Numerous peptide protease substrates and inhibitors are commercially available. Like the kinase/phosphatase substrates, most of the protease substrates consist of short peptides that correspond to a protease recognition sequence. However, for detection purposes, either a fluorogenic precursor, often a coumaryl or xanthyl derivative, or chromogenic compounds, such as p -nitroanilide, are conjugated to the peptide substrate. Cleavage by the protease results in either a fluorescent byproduct or a spectrally shifted chromophore. The inhibitors for the proteases can be made from peptides that have the same amino acid recognition sequence as the substrate but are conjugated to a chemical compound, usually an aldehyde or ketone, that interrupts the catalytic process. The inhibitors bind to the active site of the protease and inactivate the protease. A plethora of protease substrates and inhibitors is available for different metallo, cysteine, and serine proteases. Currently, applications for these reagents include use in apoptosis research to measure or inhibit the activity of the various caspase proteases (such as ICE and CPP32) and HIV research to look at HIV protease activity.

Many naturally occurring peptides, which are usually made in vivo by proteolytic cleavage, are relatively large--often 50 amino acids or more-- and often contain one or more disulfide bonds. This can make them difficult to produce, since manufacturing peptides longer than 60-70 amino acids really pushes the synthesis technology and, in the words of one core-facility manager, "it becomes a research project in itself." Another factor that can complicate synthesis is the specific amino acid residues that comprise the peptide. For example, residues such as tryptophan and methionine have lower coupling efficiencies, so peptides with many of these residues will have lower yields than peptides containing residues with better coupling efficiencies.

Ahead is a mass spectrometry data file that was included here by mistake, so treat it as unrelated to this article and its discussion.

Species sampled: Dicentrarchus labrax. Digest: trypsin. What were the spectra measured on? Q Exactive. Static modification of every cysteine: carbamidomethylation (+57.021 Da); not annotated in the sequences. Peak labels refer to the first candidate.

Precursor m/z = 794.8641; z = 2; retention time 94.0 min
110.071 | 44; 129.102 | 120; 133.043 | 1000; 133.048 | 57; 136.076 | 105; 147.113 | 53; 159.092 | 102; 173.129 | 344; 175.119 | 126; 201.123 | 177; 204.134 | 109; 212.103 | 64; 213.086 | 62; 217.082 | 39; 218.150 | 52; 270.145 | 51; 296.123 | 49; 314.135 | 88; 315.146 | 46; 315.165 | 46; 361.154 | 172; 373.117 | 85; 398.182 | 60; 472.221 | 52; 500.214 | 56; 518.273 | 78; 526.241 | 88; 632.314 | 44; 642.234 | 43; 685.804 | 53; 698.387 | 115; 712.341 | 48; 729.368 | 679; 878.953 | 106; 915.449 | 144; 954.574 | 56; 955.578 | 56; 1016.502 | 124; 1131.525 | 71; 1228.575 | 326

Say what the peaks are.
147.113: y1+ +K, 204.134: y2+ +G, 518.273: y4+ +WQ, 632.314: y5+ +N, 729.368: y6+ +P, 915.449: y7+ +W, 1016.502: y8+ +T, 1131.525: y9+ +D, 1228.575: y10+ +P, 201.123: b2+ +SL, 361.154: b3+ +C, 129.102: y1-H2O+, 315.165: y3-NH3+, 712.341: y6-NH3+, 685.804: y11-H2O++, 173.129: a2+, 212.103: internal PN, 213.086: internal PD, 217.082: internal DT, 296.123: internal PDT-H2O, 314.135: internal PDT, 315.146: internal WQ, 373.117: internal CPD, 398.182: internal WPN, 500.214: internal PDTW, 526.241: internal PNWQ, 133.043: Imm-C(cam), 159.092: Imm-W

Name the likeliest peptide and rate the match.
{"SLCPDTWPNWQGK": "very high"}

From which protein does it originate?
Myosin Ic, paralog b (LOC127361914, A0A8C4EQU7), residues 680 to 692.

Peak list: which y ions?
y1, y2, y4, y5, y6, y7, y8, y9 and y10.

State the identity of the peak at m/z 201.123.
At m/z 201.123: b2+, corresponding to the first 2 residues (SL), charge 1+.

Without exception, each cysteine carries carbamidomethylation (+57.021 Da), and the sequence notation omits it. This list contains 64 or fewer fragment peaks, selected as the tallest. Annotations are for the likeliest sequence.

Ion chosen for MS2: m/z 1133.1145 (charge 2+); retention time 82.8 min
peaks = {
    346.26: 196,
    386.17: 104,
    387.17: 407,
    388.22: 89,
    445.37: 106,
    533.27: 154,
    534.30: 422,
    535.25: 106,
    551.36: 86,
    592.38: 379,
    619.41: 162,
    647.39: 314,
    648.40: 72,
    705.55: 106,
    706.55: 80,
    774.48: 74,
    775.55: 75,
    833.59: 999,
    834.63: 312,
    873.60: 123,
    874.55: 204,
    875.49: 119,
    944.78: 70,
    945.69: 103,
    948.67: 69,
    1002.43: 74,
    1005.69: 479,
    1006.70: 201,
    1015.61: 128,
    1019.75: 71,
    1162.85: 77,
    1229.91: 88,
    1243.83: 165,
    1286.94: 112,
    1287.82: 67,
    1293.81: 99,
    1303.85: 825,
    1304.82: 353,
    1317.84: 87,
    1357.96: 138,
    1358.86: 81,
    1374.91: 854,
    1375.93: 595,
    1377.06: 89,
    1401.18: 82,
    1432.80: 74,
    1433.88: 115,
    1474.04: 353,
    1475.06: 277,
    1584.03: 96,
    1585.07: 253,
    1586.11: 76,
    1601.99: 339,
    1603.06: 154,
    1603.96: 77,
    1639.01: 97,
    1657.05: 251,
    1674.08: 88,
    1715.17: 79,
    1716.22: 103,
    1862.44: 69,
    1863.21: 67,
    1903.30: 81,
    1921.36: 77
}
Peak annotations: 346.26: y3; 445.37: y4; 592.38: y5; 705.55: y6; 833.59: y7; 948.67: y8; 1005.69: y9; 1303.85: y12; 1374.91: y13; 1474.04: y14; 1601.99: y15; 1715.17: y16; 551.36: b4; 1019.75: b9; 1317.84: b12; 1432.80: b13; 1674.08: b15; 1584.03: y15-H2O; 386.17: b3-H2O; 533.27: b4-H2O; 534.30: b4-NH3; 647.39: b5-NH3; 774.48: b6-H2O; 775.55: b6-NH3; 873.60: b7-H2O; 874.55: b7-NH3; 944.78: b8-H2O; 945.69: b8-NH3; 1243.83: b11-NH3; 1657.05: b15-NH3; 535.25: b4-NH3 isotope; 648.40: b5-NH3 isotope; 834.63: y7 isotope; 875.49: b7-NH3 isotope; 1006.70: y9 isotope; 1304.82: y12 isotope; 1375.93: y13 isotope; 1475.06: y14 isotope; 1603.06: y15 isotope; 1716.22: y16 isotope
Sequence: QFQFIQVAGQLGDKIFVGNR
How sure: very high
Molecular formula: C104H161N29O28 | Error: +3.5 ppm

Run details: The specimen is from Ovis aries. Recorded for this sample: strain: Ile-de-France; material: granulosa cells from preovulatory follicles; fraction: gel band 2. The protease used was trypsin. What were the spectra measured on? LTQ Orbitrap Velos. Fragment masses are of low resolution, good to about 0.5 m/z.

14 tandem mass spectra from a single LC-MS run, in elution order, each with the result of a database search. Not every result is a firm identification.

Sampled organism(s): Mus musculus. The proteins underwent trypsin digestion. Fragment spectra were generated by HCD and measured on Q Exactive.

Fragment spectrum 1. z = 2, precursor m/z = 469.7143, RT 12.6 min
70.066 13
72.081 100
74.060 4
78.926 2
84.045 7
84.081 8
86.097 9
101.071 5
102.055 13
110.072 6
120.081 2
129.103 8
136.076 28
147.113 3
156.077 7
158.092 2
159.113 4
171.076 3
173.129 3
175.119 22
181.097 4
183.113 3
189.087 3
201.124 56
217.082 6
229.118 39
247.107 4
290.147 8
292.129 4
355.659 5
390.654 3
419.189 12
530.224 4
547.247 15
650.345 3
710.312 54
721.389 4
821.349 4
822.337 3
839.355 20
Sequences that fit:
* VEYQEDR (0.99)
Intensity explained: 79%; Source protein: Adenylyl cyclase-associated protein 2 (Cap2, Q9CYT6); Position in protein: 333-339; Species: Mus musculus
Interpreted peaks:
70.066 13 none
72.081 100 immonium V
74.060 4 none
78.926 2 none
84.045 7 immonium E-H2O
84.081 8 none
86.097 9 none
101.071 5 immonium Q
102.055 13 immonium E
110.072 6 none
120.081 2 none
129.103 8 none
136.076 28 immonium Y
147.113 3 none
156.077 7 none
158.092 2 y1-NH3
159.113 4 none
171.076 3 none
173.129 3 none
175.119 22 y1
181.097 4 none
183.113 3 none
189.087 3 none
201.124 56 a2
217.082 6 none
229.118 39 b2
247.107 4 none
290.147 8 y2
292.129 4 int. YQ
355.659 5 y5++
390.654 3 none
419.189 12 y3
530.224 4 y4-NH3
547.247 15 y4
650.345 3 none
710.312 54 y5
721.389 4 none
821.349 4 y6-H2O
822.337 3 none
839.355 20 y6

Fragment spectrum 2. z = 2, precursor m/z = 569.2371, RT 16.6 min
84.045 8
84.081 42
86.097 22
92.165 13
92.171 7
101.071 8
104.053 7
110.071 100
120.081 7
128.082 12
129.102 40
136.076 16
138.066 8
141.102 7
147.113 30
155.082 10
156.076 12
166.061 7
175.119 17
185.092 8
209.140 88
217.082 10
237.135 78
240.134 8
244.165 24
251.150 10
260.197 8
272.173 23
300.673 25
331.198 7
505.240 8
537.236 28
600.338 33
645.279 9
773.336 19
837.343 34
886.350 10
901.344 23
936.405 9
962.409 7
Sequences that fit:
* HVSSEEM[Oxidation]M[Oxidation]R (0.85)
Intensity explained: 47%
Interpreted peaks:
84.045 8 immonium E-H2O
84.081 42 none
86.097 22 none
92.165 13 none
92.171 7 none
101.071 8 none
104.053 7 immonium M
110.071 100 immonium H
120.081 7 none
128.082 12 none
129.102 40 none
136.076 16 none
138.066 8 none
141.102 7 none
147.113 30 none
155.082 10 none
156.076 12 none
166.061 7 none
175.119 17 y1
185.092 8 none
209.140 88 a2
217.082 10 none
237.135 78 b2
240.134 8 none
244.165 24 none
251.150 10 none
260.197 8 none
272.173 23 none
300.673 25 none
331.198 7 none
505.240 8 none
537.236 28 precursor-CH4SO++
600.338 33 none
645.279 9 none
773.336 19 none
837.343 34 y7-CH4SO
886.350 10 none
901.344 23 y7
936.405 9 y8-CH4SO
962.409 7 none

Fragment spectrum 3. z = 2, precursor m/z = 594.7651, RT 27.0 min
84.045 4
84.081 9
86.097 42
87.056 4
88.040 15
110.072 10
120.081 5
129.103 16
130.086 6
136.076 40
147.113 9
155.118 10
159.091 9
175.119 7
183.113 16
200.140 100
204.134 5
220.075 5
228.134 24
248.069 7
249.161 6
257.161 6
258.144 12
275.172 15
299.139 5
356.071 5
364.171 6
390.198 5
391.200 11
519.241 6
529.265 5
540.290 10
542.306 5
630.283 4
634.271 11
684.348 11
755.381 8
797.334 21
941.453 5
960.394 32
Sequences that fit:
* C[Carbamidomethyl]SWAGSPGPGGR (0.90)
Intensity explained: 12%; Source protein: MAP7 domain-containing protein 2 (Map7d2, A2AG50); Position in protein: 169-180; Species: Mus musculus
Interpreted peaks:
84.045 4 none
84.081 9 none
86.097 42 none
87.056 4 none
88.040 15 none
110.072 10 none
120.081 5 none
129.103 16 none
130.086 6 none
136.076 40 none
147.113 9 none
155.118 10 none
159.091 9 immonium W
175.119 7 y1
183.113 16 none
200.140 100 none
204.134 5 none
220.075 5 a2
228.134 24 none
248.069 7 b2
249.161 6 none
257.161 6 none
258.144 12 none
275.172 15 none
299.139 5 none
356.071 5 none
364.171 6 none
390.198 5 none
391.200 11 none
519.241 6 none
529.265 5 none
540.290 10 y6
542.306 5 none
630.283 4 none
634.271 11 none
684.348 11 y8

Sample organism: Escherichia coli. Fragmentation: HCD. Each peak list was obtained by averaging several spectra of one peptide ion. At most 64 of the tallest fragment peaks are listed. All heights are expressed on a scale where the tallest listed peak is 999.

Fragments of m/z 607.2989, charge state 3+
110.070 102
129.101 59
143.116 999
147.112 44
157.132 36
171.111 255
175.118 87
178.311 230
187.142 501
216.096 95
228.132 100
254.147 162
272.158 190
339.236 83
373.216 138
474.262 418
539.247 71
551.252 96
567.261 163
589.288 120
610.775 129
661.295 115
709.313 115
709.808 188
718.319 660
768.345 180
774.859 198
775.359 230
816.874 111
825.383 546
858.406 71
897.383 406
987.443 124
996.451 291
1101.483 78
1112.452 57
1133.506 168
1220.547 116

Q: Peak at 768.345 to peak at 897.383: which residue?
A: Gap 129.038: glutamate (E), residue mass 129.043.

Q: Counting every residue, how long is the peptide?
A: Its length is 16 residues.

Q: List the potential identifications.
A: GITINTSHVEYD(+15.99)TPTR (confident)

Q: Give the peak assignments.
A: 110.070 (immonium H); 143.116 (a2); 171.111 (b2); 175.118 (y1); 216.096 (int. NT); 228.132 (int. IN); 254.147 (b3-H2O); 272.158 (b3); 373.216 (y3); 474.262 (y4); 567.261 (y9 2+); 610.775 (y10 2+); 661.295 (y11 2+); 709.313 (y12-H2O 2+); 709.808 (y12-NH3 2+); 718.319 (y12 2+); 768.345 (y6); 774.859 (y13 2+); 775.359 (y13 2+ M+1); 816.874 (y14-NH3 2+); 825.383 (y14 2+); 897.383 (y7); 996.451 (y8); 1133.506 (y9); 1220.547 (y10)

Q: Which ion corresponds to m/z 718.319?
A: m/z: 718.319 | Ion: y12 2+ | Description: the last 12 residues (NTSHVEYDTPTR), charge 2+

Peptide reagents are available from a diverse array of suppliers. Most of the suppliers fit into two broad categories: those that have a business built around the peptide synthesis technology and those that have built a business around supplying reagents to specific research areas.

Many custom peptide companies have expanded their business to offer a line of catalog peptides. The list of these companies includes American Peptide, AnaSpec, Bachem, Novabiochem, Peninsula Labs, Peptides International, Phoenix Pharmaceuticals, QCB, and Sigma/Aldrich. These companies have large catalogs of stock peptides in addition to thriving custom synthesis businesses. Peptides are included in the catalogs primarily as a result of their popularity. The catalogs usually list several hundred to a few thousand peptides across a spectrum of types. Since researchers often use antibodies to identify proteins of interest in the same studies in which many of the peptide reagents are used, some of these companies also offer a collection of antibodies to complement their peptide product lines. For the most part, these companies make all their own peptides and have an extensive technical understanding of peptide chemistry, both of which help insure quality. However, the companies sometimes have limited experience and understanding of the research applications for the peptides.

In a technology approach that is slightly different from that of the other peptide companies, Advanced Bioconcept, Enzyme Systems Products, and OncoImmunin have built businesses based on peptide-modifying techniques. Enzyme Systems Products has developed expertise in modifying peptides to make them useful protease substrates and inhibitors. Advanced Bioconcept has developed a proprietary technology to fluorescently label receptor-binding peptides in a manner that maintains biological activity of the peptide and does not interfere with receptor binding.